Friday Rant: Shoe Lessons (Lady’s Choice)

Last Friday, Jason wrote a piece on the wonders of Shell Cordovans. Now, the only Hermes, Dior, Ferragamo, or Marc Jacobs you'll find in my closet comes from my French grandmother's slowly doled out vintage collection from the 60's or eBay. Much to my chagrin, my looming student loans take financial precedence over my love of ready-to-wear.

But like Jason's Allen Edmonds and Aldens, I too believe in spending a premium on two very important things: a pair of good leather boots and a good coat. If you're looking for a last-minute gift for a lady in your life that appreciates the hard-to-find blend of fashion and function, look no father than Frye boots.

No, they're not made of horse leather, but they are made (not in China) with lustrous, thick cow leather that only looks better with age. I personally own three pairs: the Harness in both black and brown, and then a shorter equestrian style. And before they catered to the ladies, the Frye Company booted the troops:

"Frye's Harness boot is rooted in this tradition and continues to draw inspiration from the American Cavalry. During a 1938 trip to Washington, D.C., John A. Frye's grandson and namesake met a U.S. Navy Admiral who noted his difficulty in finding the Wellington styles he liked so much. As a favor, John agreed to make him a pair. Frye continued to fill these requests for boots through World War II.

By mail order, the company supplied thousands of brave soldiers and pilots with Frye Wellingtons, known as Jet boots. Our boots traveled the world on the feet of American servicemen, from Normandy to Okinawa – even General Patton wore a pair."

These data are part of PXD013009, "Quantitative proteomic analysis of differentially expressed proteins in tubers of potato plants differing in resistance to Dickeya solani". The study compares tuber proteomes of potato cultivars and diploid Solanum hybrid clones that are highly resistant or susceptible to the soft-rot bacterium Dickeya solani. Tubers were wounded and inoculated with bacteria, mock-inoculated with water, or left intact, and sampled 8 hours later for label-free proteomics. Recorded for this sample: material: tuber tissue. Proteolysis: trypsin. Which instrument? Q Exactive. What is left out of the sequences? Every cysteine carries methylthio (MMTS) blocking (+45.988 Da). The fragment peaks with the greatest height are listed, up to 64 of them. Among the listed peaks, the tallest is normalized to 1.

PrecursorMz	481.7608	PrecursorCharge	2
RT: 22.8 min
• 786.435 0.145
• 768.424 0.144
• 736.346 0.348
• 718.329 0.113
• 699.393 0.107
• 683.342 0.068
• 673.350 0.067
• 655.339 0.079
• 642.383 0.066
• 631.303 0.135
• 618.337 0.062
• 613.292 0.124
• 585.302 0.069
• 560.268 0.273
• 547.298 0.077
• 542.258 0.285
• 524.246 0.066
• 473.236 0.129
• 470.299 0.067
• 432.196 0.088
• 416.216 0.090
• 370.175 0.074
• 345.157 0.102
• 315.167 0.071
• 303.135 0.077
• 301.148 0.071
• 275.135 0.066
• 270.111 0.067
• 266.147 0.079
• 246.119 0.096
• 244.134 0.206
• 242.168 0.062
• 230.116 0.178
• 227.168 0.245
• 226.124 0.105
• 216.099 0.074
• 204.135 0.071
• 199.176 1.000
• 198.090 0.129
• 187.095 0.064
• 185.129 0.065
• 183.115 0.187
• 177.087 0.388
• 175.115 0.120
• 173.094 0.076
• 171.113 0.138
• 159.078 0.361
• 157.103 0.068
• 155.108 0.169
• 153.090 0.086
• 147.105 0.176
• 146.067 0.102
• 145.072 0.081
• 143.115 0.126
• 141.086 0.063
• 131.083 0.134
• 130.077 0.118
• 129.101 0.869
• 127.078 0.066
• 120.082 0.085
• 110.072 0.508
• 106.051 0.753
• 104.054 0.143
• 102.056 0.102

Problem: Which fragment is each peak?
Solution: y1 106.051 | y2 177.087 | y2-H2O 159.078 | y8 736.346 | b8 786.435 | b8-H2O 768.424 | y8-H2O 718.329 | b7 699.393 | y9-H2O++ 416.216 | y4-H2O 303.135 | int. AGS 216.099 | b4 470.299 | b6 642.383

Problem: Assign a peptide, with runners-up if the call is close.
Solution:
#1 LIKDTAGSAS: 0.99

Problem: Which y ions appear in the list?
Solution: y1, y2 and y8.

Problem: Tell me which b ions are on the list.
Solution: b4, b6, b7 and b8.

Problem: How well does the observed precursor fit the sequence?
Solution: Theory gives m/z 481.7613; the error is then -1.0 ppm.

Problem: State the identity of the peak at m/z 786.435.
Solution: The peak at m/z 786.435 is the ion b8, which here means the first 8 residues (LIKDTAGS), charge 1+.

Yes, they're close to $400 (or more) a pop, but I guarantee they'll wear better than a pair of Manolos you'd get for the same price. And unlike Jason's Aldens and Allen Edmonds, my original Harness boots have yet to need a resole after six years of nearly daily wear. Fryes are wiley creatures: fresh out of the box, they'll give you blisters and ruin your white socks for about two weeks. But they're trainable: you'll soon find they settle into the best boots you'll ever wear.

Remember when Abercrombie & Fitch made respectable outdoor clothing instead of promoting questionable morals, ads that put American Apparel ads to shame, and t-shirts thinner than tissue paper? Whelp, C.C. Filson did it better, and managed to not to slide into the typical suburban teenager's wardrobe. Filson's "Better Outdoor Clothing" was born during the Klondike Gold Rush, and the flagship store remains hidden in south Seattle to this day. From the wool bomber for the fall to the foothills parka for the snowy depths of a Chicago February, you can't go wrong with this outdoor wear. My dad has a Filson coat that he got in the early 1990's (I believe he paid around $400 at the time) and I'm pretty sure it'll keep him warm and dry well into his 90's.

So my fashion spend rules are thus: for couture, go for the hunt (or luck out like me and have a grandmother who amassed a wonderful collection over the years). Troll eBay, troll thrift stores, and refuse to pay a premium for the new China-made-questionable-labor-sweatshop couture that's lost the original soul and quality that designers like Coco Chanel intended her clothes to have. For the everyday pieces like shoes and coats: spend large and luxuriate in the joy of a pair of perfectly worn-in boots.

Sheena Moore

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